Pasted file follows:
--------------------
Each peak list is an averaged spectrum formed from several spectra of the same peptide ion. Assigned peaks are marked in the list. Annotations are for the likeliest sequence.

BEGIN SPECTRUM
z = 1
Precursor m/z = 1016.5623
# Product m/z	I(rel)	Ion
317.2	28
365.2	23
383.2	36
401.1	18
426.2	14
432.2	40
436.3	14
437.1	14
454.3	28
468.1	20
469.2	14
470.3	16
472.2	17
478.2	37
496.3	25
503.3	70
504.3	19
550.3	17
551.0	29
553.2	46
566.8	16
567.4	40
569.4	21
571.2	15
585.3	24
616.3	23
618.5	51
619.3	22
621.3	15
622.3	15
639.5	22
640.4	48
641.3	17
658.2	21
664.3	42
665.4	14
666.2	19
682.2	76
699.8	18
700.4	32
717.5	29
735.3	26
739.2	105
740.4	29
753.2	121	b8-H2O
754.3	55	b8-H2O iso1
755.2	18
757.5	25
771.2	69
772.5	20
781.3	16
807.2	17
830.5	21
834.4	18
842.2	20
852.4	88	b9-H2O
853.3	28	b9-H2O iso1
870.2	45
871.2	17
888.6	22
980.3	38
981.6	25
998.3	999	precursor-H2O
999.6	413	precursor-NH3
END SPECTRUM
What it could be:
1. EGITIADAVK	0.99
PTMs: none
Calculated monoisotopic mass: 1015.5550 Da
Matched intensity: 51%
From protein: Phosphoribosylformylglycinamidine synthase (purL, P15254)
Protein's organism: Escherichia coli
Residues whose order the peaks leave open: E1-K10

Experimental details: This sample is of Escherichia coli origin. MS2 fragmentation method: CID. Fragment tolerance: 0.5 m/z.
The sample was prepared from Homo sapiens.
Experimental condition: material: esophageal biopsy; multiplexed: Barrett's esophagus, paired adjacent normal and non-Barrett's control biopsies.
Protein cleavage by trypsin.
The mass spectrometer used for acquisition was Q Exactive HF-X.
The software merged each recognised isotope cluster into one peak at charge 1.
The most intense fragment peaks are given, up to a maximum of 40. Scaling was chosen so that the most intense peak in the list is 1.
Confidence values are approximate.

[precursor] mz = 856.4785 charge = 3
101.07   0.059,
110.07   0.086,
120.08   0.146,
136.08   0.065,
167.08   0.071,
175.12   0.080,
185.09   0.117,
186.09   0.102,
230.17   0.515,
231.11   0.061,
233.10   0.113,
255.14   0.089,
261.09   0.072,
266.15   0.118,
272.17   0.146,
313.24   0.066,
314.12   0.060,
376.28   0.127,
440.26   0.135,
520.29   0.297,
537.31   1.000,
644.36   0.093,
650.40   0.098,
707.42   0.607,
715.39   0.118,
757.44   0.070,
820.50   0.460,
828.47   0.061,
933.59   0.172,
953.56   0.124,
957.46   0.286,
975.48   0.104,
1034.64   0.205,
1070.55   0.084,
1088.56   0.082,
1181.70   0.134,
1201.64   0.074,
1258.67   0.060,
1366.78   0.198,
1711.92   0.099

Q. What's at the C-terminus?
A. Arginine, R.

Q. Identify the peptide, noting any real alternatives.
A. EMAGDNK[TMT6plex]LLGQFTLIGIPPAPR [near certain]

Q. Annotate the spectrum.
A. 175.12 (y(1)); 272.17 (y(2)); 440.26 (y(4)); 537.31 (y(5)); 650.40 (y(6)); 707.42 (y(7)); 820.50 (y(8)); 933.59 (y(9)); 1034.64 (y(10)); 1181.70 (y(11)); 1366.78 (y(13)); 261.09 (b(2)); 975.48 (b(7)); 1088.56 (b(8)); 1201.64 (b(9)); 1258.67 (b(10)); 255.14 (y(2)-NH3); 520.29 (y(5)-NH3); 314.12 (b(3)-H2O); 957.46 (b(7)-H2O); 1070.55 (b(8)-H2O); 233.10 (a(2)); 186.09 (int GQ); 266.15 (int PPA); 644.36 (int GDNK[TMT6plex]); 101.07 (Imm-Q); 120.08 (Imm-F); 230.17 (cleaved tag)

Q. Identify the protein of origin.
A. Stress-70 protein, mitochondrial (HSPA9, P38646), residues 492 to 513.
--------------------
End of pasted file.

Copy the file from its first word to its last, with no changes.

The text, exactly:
Each peak list is an averaged spectrum formed from several spectra of the same peptide ion. Assigned peaks are marked in the list. Annotations are for the likeliest sequence.

BEGIN SPECTRUM
z = 1
Precursor m/z = 1016.5623
# Product m/z	I(rel)	Ion
317.2	28
365.2	23
383.2	36
401.1	18
426.2	14
432.2	40
436.3	14
437.1	14
454.3	28
468.1	20
469.2	14
470.3	16
472.2	17
478.2	37
496.3	25
503.3	70
504.3	19
550.3	17
551.0	29
553.2	46
566.8	16
567.4	40
569.4	21
571.2	15
585.3	24
616.3	23
618.5	51
619.3	22
621.3	15
622.3	15
639.5	22
640.4	48
641.3	17
658.2	21
664.3	42
665.4	14
666.2	19
682.2	76
699.8	18
700.4	32
717.5	29
735.3	26
739.2	105
740.4	29
753.2	121	b8-H2O
754.3	55	b8-H2O iso1
755.2	18
757.5	25
771.2	69
772.5	20
781.3	16
807.2	17
830.5	21
834.4	18
842.2	20
852.4	88	b9-H2O
853.3	28	b9-H2O iso1
870.2	45
871.2	17
888.6	22
980.3	38
981.6	25
998.3	999	precursor-H2O
999.6	413	precursor-NH3
END SPECTRUM
What it could be:
1. EGITIADAVK	0.99
PTMs: none
Calculated monoisotopic mass: 1015.5550 Da
Matched intensity: 51%
From protein: Phosphoribosylformylglycinamidine synthase (purL, P15254)
Protein's organism: Escherichia coli
Residues whose order the peaks leave open: E1-K10

Experimental details: This sample is of Escherichia coli origin. MS2 fragmentation method: CID. Fragment tolerance: 0.5 m/z.
The sample was prepared from Homo sapiens.
Experimental condition: material: esophageal biopsy; multiplexed: Barrett's esophagus, paired adjacent normal and non-Barrett's control biopsies.
Protein cleavage by trypsin.
The mass spectrometer used for acquisition was Q Exactive HF-X.
The software merged each recognised isotope cluster into one peak at charge 1.
The most intense fragment peaks are given, up to a maximum of 40. Scaling was chosen so that the most intense peak in the list is 1.
Confidence values are approximate.

[precursor] mz = 856.4785 charge = 3
101.07   0.059,
110.07   0.086,
120.08   0.146,
136.08   0.065,
167.08   0.071,
175.12   0.080,
185.09   0.117,
186.09   0.102,
230.17   0.515,
231.11   0.061,
233.10   0.113,
255.14   0.089,
261.09   0.072,
266.15   0.118,
272.17   0.146,
313.24   0.066,
314.12   0.060,
376.28   0.127,
440.26   0.135,
520.29   0.297,
537.31   1.000,
644.36   0.093,
650.40   0.098,
707.42   0.607,
715.39   0.118,
757.44   0.070,
820.50   0.460,
828.47   0.061,
933.59   0.172,
953.56   0.124,
957.46   0.286,
975.48   0.104,
1034.64   0.205,
1070.55   0.084,
1088.56   0.082,
1181.70   0.134,
1201.64   0.074,
1258.67   0.060,
1366.78   0.198,
1711.92   0.099

Q. What's at the C-terminus?
A. Arginine, R.

Q. Identify the peptide, noting any real alternatives.
A. EMAGDNK[TMT6plex]LLGQFTLIGIPPAPR [near certain]

Q. Annotate the spectrum.
A. 175.12 (y(1)); 272.17 (y(2)); 440.26 (y(4)); 537.31 (y(5)); 650.40 (y(6)); 707.42 (y(7)); 820.50 (y(8)); 933.59 (y(9)); 1034.64 (y(10)); 1181.70 (y(11)); 1366.78 (y(13)); 261.09 (b(2)); 975.48 (b(7)); 1088.56 (b(8)); 1201.64 (b(9)); 1258.67 (b(10)); 255.14 (y(2)-NH3); 520.29 (y(5)-NH3); 314.12 (b(3)-H2O); 957.46 (b(7)-H2O); 1070.55 (b(8)-H2O); 233.10 (a(2)); 186.09 (int GQ); 266.15 (int PPA); 644.36 (int GDNK[TMT6plex]); 101.07 (Imm-Q); 120.08 (Imm-F); 230.17 (cleaved tag)

Q. Identify the protein of origin.
A. Stress-70 protein, mitochondrial (HSPA9, P38646), residues 492 to 513.